The BROWN FAIRY BOOK - online childrens book

A Collection of Illustrated classic fairy tales for children by Andrew Lang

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Now the young man had a pin sticking in the sleeve of his jacket, and the moment the girl's hand touched him she pricked it so sharply that the blood came. The girl screamed so loudly that the people all ran out of their huts to see what was the matter. But directly they caught sight of the man they turned and fled in the other direction, and picking up the goods they had brought with them scampered as fast as they could down to the shore. In an instant, boat, people, and goods had vanished completely.
In their hurry they had, however, forgotten two things : a bundle of keys which lay on the table, and the girl whom the pin had pricked, and who now stood pale and helpless beside the wood stack.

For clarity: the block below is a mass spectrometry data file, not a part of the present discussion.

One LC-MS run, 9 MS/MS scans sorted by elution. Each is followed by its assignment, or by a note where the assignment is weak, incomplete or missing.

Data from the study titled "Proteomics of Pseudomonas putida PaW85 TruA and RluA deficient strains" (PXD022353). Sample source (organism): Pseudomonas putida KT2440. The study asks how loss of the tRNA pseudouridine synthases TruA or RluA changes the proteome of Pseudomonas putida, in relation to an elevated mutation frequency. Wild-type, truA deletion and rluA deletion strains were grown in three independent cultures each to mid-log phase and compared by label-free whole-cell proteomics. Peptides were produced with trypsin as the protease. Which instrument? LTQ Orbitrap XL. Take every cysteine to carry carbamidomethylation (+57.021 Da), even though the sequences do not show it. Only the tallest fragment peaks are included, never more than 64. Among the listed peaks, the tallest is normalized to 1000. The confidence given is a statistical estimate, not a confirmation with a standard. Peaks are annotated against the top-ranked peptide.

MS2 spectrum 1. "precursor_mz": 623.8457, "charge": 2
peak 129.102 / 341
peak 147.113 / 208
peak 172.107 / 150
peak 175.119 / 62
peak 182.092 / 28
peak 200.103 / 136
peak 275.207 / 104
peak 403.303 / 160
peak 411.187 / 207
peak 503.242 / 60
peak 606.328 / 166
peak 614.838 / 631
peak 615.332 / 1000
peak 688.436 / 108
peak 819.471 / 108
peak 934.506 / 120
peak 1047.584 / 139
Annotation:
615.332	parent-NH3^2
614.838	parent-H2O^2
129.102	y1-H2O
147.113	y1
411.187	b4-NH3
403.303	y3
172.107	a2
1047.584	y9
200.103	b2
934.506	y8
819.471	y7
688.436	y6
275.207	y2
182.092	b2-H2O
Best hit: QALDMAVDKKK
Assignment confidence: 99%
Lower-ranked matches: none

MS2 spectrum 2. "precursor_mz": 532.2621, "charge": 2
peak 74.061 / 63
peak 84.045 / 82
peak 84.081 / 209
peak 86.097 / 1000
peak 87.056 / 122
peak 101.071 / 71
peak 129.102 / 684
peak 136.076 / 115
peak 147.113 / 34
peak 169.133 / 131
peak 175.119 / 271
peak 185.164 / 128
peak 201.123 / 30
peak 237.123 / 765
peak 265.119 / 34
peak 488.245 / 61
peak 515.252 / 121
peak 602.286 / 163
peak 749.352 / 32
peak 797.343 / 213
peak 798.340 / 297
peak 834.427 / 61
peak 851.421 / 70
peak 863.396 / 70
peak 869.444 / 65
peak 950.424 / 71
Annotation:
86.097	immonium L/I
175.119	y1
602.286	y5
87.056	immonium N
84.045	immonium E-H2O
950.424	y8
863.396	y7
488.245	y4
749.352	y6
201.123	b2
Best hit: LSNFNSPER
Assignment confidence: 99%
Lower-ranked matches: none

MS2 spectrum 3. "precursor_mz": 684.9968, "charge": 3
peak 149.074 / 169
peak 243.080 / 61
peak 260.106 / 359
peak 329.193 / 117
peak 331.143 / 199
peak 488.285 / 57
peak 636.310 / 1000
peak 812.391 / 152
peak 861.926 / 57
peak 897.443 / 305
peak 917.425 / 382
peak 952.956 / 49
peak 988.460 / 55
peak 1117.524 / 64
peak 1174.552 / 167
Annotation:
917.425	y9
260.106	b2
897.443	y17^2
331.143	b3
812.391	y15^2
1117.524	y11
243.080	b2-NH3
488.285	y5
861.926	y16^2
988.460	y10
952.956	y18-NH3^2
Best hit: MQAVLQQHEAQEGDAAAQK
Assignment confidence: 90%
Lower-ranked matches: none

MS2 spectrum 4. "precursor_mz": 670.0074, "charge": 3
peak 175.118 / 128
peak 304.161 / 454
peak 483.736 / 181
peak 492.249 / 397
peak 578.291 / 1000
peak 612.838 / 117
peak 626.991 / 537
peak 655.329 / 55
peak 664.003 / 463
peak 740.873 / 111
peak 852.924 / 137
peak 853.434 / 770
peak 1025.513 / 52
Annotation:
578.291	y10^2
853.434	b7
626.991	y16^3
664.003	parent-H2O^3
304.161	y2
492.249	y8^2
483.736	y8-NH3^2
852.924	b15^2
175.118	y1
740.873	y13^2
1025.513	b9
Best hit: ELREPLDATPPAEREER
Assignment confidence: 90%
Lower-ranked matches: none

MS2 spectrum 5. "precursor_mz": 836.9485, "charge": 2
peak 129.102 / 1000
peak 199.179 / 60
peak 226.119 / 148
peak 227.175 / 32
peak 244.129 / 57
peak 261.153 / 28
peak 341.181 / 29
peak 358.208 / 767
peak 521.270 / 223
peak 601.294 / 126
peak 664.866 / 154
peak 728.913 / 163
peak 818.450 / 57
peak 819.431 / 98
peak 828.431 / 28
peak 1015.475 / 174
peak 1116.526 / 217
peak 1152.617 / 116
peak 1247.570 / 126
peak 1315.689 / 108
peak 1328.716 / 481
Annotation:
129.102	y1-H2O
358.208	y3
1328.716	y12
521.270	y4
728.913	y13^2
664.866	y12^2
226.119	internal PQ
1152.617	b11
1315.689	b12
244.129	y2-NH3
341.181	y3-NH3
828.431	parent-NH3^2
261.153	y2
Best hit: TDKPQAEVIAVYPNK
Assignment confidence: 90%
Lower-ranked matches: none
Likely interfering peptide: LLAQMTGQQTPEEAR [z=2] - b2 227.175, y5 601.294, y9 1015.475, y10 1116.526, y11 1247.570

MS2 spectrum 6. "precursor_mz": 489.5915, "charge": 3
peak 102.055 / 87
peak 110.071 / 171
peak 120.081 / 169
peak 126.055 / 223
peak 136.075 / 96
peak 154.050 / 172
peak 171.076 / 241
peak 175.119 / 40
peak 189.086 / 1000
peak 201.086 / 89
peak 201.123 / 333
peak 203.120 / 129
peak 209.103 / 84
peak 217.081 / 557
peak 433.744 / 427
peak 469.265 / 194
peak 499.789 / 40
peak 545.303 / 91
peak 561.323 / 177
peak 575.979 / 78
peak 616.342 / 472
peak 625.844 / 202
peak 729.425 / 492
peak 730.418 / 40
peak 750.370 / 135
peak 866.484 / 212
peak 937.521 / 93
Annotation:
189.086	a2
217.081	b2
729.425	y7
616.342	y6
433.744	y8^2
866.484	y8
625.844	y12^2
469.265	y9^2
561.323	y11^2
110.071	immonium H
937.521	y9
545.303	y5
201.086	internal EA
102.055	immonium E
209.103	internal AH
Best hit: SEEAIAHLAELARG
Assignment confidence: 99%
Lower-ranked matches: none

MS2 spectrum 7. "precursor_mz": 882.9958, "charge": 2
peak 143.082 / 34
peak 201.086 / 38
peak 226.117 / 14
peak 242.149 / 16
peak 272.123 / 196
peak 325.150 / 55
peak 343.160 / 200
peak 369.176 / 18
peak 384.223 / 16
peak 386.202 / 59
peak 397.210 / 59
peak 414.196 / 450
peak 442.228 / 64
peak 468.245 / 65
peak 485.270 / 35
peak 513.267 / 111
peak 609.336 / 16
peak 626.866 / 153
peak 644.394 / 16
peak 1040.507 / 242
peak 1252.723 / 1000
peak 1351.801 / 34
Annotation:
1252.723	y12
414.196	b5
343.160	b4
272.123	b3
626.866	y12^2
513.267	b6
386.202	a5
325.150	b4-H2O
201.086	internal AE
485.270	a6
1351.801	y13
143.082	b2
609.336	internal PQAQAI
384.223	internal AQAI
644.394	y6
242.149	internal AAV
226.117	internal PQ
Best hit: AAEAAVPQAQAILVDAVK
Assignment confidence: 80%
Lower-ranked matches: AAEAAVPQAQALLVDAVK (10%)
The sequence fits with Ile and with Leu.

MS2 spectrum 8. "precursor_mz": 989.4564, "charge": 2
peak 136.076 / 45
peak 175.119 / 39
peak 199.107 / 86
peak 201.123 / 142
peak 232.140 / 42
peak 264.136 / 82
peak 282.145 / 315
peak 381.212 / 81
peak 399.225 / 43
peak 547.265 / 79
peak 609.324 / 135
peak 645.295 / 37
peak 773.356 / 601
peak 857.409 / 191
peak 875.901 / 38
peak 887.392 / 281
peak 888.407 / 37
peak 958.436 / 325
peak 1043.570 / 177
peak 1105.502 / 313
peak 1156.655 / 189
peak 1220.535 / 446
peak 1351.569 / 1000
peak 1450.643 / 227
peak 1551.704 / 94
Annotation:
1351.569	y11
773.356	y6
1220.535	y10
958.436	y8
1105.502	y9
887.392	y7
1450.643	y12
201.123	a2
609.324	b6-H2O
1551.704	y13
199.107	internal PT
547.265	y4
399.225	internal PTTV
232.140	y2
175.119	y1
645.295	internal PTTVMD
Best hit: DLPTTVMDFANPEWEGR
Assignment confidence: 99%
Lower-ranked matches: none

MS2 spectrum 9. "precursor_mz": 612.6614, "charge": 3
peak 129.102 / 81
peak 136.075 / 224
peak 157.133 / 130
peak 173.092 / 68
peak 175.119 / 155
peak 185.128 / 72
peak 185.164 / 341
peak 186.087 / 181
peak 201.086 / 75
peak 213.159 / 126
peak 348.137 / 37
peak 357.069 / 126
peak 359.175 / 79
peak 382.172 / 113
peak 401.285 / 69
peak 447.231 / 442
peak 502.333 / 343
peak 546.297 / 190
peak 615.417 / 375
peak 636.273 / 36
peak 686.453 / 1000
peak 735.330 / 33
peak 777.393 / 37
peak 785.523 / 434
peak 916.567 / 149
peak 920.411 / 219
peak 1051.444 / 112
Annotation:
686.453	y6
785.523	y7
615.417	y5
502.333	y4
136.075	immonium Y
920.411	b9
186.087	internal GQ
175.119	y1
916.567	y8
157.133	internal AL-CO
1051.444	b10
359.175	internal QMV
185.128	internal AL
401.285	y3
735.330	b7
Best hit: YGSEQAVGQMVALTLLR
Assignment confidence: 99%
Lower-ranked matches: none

' You will have to make me your wife,' she said at last, ' for you have drawn my blood, and I belong to you.'
' Why not ? I am quite willing,' answered he. ' But how do you suppose we can manage to live till summer comes round again ? '
' Do not be anxious about that,' said the girl; ' if you will only marry me all will be well. I am very rich, and all my family are rich also.'
Then the young man gave her his promise to make her his wife, and the girl fulfilled her part of the bargain, and food was plentiful on the island all through the long winter months, though he never knew how it got there. And by-and-by it was spring once more, and time for the fisher-folk to sail from the mainland.
' Where are we to go now ?' asked the girl, one day, when the sun seemed brighter and the wind softer than usual.
' I do not care where I go,' answered the young man ; ' what do you think ? '
The girl replied that she would like to go somewhere right at the other end of the island, and build a house, far away from the huts of the fishing-folk. And he consented, and that very day they set off in search of a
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